Much evidence of Pigna’s medieval History can still be seen today, Represented by the numerous stone carvings, in the form of patterns designs and Latin monograms left in the walls of the Houses of the nobility, cut into the stone by the ruling families as a symbol of the privileged position granted to them under the feudal system.
If we[who?] go now to the Loggia Della Piazza Vecchia connected to the church of San Michelle, where units of measurement are carved in to the stone of the great dark columns, there is evidence of the villages ancient commercial past. It was here that medieval tradesmen would ply there wears, and to this day there is a market that spills out on to the Piazza XX Septembre, and it is From here that there are views up the valley to the next village of Castel Vittorio.
Underneath the Piazza there is a local Museum where the history of the village is explored through exhibits displaying the tools and artifacts of yesteryear. With examples of the traditional accouterments of the local industries.
The back wall of the Piazza XX Septembre is actually the outside wall of the parish church of San Michele Arcangelo; close to the oratory of San Antonio under which is the fountain of Canui mentioned in the 1575 municipal statutes. The church of San Michele Arcangelo itself was built in the 15th century with its majestic local stone façade, displaying a statue of Saint Michael dispatching the devil, carved with painstaking care and great skill by Giorgio De Lancia in 1450. It boasts a rose window depicting the Agnus Dei, or Lamb of God, surrounded by stained glass panels representing the 12 apostles. It’s an early work by Giovanni Gaggini of Bissone, who went on to earn great fame for similar works in Genoa. A testimony to late medieval art its one of the last expressions of the Gothic style,[original research?] on the threshold of the Renaissance. The interior confirms this full stylistic evolution. It appears basilica shaped with three aisles separated by two rows of columns, the latest octagonal, as a result of the 16th century enlargement. Behind the altar is the grand polyptych created by the painter Giovanni Canavesio in January 1500, four meters high it includes 38 compartments beautifully framed with wood covered in gold these paintings attempt to capture the humble humanity of the story of Jesus, with a realistic expressionism previously unknown in medieval art demonstrating the upcoming Renaissance style. They show Canavesios taste for theatrical and dramatic situations. Canavesio himself was born probably around 1430 in Pinerolo His name appears in the archives of his home town in 1450. When he came to Pigna, Canavesio was already an established painter. Prior to the creation of the polyptych in 1482 Canavesio produced a series of frescos for the church of San Bernardo. They represented the Four Evangelists, of the Church, the cycle of the Passion of Christ and the Last Judgment.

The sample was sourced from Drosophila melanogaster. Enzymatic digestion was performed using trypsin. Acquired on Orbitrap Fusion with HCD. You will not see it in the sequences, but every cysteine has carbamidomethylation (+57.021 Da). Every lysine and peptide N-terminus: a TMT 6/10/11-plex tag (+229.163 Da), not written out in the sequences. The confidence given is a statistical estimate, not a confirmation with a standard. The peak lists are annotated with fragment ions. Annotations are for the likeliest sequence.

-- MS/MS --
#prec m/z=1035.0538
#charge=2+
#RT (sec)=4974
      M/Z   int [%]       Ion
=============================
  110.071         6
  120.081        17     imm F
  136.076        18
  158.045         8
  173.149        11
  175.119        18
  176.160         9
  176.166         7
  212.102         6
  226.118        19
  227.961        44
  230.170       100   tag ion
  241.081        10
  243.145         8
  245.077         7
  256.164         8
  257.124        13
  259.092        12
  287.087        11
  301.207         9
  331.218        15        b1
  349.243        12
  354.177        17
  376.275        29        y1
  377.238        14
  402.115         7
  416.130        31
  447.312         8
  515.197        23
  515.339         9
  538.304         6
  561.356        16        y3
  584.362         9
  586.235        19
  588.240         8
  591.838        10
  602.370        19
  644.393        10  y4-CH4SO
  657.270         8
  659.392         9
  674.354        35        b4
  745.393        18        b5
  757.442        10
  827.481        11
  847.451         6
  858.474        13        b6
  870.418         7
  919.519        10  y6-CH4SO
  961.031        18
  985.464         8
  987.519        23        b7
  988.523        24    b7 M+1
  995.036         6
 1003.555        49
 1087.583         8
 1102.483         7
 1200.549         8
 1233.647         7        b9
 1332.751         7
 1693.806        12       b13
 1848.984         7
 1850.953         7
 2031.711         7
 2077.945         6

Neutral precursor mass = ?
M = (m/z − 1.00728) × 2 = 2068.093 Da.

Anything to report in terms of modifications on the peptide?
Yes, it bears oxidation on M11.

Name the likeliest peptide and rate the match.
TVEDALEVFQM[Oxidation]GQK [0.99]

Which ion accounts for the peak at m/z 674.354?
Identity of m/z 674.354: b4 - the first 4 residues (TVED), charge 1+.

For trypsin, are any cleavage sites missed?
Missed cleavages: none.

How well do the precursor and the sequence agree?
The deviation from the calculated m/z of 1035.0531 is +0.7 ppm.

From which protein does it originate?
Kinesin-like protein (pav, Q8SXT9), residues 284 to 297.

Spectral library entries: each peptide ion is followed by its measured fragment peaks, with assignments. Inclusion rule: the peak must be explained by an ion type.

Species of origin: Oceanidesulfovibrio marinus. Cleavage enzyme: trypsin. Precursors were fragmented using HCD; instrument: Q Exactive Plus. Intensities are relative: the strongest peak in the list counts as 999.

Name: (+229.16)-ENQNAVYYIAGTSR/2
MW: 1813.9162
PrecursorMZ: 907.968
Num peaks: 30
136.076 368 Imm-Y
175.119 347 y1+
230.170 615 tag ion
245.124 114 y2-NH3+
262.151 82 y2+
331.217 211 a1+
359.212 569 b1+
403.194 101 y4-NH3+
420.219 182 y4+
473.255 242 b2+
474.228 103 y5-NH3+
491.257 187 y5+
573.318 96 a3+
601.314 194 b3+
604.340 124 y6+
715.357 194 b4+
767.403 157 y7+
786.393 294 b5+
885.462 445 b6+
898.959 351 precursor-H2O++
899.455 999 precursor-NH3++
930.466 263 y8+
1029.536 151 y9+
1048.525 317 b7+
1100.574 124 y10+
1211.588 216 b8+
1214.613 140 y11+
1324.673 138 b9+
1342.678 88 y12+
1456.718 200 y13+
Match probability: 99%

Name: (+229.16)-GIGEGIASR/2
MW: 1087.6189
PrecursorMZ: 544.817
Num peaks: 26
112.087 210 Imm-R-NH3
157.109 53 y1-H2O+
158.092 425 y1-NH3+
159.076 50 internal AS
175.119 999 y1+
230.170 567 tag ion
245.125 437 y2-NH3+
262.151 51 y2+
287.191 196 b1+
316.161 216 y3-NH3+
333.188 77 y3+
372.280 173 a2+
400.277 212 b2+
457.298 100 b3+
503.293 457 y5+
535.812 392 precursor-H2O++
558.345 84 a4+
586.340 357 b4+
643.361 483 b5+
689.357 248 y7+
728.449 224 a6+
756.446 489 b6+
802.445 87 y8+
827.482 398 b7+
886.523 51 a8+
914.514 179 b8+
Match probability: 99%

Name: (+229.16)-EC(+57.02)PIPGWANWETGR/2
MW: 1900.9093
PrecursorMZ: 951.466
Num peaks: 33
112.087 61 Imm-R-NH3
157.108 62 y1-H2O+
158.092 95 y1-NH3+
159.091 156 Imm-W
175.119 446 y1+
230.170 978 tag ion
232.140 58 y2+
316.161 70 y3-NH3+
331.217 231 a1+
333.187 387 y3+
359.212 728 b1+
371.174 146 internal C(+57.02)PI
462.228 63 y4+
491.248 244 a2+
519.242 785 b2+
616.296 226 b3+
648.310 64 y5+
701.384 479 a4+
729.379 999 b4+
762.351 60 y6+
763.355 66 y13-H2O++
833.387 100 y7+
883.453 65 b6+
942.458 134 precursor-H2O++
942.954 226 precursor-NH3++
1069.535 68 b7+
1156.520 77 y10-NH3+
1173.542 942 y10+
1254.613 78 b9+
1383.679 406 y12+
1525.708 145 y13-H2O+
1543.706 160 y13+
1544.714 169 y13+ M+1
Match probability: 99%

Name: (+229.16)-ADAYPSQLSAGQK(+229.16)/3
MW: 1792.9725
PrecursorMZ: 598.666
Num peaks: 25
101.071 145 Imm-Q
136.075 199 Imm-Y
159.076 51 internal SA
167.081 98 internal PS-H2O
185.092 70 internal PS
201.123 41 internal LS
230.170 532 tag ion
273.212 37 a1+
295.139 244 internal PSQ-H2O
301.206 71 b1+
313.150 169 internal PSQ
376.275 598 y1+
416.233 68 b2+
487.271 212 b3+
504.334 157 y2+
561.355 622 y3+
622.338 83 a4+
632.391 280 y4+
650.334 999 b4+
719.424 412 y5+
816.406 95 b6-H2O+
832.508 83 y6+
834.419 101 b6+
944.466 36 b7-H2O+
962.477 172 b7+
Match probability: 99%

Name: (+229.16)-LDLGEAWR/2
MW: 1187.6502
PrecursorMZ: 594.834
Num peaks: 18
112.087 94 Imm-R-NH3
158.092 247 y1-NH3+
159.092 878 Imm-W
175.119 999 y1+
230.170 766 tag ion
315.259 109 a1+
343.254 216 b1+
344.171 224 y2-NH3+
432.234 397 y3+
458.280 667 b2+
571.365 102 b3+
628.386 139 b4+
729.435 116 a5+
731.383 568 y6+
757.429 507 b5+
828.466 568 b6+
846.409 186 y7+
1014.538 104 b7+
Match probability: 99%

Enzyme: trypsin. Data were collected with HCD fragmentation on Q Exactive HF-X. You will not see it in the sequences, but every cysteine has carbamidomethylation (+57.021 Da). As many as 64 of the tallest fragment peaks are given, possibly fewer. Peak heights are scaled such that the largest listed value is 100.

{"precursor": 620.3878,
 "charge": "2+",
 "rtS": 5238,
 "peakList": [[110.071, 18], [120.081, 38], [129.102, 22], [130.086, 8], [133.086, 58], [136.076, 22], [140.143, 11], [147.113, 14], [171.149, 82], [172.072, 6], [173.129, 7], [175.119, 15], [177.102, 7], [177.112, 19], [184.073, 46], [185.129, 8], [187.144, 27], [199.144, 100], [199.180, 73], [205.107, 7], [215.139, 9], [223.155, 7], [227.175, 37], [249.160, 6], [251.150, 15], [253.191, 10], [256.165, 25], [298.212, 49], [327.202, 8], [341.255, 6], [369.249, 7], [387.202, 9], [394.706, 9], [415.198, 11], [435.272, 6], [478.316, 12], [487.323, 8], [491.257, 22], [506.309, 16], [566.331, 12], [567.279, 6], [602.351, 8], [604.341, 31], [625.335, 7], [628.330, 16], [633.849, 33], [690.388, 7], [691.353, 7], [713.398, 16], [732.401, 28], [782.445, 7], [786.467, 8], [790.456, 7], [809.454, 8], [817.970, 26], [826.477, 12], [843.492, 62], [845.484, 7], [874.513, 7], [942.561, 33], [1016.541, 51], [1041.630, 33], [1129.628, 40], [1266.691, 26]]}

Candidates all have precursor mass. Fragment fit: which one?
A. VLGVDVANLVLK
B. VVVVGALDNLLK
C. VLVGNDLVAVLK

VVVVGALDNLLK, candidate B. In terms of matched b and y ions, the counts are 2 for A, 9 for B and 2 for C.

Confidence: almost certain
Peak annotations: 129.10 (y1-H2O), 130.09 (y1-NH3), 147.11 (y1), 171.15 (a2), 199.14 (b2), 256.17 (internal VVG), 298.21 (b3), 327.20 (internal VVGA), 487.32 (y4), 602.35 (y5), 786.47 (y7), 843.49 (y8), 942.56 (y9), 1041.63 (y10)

The original church of San Bernardo was built between the end of the 13th century and the early 14th century on a cliff above the Nervia valley. During the 15th century, a period of wealth for the village of Pigna and its 3,000 inhabitants, it was enlarged to its present form.
This was a strategic point for the house of Savoy and the war with Genoa. The location of Pigna and particularly this church was extremely important as it was on the road between the coastal areas and the lower valleys of the Piedmont. Dried fish and salt from the coast, along with oil and wine were transported to the north, while cheese and milk products or corn were sent in the other direction. The church of San Bernardo became not only a place of devotion but also a place of safety for travellers and merchants during the night, when the gates of Pigna were closed.
Today, despite its tranquil appearance, Pigna is a vibrant community. A popular tourist location, the village is visited by people from all over the world. Quieter in the autumn and winter, in the spring and summer months the population swells as holiday makers flock to enjoy its varied attractions, like the numerous small mountain lakes dotted about the countryside or the many festivals held in the village throughout the summer where locals and visitors alike enjoy food and dancing late into the night. With a smattering of bars, restaurants and shops there’s plenty to do and see. Pigna continues to grow culturally and economically. Rich in history and surrounded by scenes of natural beauty, one can only hope that it continues to prosper while retaining its cultural heritage, as a monument to the past and beautiful place to be enjoyed for years to come.